There was a period early in the new century when the music recording industry was believed to be in its death throes. The industry had come to depend on overpriced CDs for their revenue and profits, but the iPod launched a digital download model, and then the iPhone put the nail in the coffin of physical distribution. (No one uses these retro ’90s gadgets anymore.)
CD sales have tanked so much that vinyl records (the kind developed and sold in the 1950s) even outsell CDs. In the first half of 2023, sales of physical products, primarily CDs and vinyl records, totaled $882 million, just over 10% of the all-time high $8.4 billion total for recorded music sales. Music streaming, through outlets like Spotify, Amazon Prime, and Apple Music accounted for 84% of the music industry’s revenue, and the vast majority of that came from paid subscription revenue.
According to a report published Monday by the Recording Industry Association of America (RIAA), streaming subscriptions accounted for $5.5 billion of the $7.0 billion total the music industry hauled in during the first six months of 2023. Paid subscription subscribers rose by 6% during the period, and those subscribers generated 11% more revenue for the industry: “Nearly 2/3 of total revenues – and more than 3/4 of streaming revenues – came from these paid subscription services.”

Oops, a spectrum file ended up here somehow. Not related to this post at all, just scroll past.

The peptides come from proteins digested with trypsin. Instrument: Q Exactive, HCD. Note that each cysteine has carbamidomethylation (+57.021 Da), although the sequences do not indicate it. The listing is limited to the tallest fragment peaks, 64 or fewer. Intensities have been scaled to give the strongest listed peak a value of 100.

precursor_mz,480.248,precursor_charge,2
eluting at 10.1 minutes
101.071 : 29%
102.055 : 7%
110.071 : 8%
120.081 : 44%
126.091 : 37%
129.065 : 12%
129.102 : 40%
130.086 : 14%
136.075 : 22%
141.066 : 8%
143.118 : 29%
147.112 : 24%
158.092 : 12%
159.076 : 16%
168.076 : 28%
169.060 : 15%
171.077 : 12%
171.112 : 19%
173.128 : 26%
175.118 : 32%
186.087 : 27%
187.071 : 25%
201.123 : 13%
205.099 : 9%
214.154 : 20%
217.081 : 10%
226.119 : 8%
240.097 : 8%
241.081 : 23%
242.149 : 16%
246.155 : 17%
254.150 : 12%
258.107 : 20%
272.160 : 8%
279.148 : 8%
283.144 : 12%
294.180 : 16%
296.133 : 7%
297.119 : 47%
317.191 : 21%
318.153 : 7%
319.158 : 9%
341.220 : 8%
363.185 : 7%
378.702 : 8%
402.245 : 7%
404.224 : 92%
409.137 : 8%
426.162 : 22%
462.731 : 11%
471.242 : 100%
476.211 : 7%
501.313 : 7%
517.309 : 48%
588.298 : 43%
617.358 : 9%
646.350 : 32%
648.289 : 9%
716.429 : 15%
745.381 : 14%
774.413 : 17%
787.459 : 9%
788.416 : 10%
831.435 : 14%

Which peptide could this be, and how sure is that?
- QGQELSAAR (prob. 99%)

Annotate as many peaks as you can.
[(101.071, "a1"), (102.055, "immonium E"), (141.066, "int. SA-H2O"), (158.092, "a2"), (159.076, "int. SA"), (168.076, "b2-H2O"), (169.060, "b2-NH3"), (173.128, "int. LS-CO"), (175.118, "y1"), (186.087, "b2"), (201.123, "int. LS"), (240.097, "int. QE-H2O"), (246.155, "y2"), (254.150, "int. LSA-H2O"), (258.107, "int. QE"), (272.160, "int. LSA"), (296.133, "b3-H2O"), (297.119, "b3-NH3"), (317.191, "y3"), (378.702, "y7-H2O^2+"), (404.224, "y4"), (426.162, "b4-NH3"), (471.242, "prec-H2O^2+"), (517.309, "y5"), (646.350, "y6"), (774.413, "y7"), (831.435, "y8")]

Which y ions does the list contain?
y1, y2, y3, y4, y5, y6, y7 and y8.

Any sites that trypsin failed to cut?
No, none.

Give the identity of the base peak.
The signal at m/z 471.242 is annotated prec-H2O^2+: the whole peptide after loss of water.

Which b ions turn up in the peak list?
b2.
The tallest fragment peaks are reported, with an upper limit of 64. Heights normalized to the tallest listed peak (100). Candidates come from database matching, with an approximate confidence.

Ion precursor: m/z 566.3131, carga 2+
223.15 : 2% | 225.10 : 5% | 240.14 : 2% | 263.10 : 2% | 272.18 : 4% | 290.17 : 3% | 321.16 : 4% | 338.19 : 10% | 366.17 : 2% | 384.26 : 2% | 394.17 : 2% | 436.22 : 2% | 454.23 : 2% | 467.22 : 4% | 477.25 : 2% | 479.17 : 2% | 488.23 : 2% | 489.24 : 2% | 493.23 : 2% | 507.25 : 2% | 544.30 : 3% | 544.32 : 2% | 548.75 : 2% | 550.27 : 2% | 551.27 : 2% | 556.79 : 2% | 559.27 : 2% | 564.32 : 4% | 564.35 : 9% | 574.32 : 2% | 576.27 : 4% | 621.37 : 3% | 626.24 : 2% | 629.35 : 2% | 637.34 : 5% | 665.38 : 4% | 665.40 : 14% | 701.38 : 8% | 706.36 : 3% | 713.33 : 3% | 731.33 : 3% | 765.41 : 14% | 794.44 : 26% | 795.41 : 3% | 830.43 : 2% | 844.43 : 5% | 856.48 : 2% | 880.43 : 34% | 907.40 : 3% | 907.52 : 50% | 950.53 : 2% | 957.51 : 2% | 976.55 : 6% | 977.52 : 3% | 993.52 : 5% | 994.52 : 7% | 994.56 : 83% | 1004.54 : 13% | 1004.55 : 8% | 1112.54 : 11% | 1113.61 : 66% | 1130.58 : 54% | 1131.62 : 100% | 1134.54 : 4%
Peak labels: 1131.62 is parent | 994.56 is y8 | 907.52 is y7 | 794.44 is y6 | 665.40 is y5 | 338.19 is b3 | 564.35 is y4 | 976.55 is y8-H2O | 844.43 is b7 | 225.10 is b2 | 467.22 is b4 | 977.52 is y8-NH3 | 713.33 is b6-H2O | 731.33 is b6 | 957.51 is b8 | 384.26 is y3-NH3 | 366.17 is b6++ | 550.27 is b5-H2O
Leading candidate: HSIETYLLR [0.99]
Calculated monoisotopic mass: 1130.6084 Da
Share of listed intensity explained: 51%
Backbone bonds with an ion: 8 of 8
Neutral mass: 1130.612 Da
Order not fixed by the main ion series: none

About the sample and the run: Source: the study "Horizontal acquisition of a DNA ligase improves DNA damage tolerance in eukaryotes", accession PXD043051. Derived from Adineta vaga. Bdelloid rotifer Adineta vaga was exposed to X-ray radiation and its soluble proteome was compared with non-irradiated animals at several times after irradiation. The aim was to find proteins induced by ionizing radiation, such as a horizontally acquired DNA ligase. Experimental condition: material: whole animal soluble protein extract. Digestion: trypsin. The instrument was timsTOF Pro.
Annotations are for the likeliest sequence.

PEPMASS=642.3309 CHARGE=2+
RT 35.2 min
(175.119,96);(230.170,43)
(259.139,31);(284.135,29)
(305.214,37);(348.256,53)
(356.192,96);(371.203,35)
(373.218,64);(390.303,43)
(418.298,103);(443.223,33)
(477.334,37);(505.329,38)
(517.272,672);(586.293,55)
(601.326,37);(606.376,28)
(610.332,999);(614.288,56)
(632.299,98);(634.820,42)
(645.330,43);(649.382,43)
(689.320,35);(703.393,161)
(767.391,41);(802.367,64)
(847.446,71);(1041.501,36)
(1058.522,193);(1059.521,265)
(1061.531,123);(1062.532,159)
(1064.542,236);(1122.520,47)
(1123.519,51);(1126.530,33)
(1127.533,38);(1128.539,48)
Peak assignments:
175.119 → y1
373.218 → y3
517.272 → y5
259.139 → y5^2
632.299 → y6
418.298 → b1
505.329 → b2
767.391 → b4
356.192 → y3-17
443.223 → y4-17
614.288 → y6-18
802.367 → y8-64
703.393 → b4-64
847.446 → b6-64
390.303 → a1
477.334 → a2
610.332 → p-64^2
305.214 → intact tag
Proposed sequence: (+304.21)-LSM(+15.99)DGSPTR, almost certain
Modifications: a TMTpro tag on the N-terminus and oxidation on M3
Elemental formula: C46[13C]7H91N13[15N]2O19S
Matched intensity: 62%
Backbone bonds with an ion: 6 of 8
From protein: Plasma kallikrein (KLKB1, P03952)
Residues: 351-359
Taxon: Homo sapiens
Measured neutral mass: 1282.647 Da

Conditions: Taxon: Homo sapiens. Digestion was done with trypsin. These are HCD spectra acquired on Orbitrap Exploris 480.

Here is a chart from the RIAA showing sales of recorded music between 1973 and 2022. The interactive original is easier on the eyes, but even at this scale it is easy to track the vinyl era (blue), the CD era (orange), the short-lived download era (purple), and the streaming era (green). In less than 20 years, streaming has risen faster than CDs and is still climbing. By the time CDs had completed their first 20 years, (through 2004), sales had already begun declining.
Source: Recording Industry Association of America
Digital downloads accounted for just 3% ($225 million) of industry revenue, down 12% compared to the total for the first half of 2022. Download revenue has dropped by more than 30% since 2021.
CD shipments dropped by 17.2% year over year in the first half of 2023, but the dollar value of the shipments increased by more than 14%. During the first six months of the year, 15.1 million CDs were shipped at a dollar value of $236 million.
One interesting thing about the sale of recorded music is that even though unit sales declined by 14.5% in the first half of the year, revenue rose by 9.3%. The moral of the story is that people are willing to pay for music. The question then becomes, “Is there a limit to how much they’re willing to pay?” Taylor Swift and Beyoncé will get back to you on that.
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